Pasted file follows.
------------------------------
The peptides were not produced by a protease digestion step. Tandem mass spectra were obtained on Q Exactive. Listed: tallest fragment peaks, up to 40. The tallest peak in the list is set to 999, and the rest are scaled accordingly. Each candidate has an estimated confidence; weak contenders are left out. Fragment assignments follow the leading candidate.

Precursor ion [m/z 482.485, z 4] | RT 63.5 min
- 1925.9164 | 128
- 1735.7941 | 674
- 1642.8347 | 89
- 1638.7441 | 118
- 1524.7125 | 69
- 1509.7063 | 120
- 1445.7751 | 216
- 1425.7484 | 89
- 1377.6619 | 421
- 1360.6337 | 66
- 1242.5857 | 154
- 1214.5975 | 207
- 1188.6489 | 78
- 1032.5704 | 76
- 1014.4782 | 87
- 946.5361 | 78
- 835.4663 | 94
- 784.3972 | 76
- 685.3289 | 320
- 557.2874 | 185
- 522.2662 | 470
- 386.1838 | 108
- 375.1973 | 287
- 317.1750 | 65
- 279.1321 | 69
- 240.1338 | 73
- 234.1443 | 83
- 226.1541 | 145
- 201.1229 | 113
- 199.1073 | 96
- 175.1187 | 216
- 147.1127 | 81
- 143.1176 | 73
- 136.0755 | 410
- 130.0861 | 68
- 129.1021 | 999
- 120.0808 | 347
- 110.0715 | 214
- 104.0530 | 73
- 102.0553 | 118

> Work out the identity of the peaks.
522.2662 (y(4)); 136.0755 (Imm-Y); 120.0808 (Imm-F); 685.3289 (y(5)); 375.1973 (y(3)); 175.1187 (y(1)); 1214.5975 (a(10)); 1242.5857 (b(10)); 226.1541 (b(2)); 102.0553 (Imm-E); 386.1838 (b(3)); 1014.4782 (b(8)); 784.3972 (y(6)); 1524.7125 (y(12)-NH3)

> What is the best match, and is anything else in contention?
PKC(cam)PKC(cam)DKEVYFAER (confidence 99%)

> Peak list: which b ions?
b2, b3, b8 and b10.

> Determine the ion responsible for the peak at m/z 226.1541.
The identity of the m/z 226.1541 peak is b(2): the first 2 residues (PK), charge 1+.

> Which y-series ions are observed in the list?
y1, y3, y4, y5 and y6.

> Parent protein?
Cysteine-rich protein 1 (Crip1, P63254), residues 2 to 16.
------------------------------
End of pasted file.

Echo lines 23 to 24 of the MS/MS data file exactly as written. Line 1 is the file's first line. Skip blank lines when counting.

- 522.2662 | 470
- 386.1838 | 108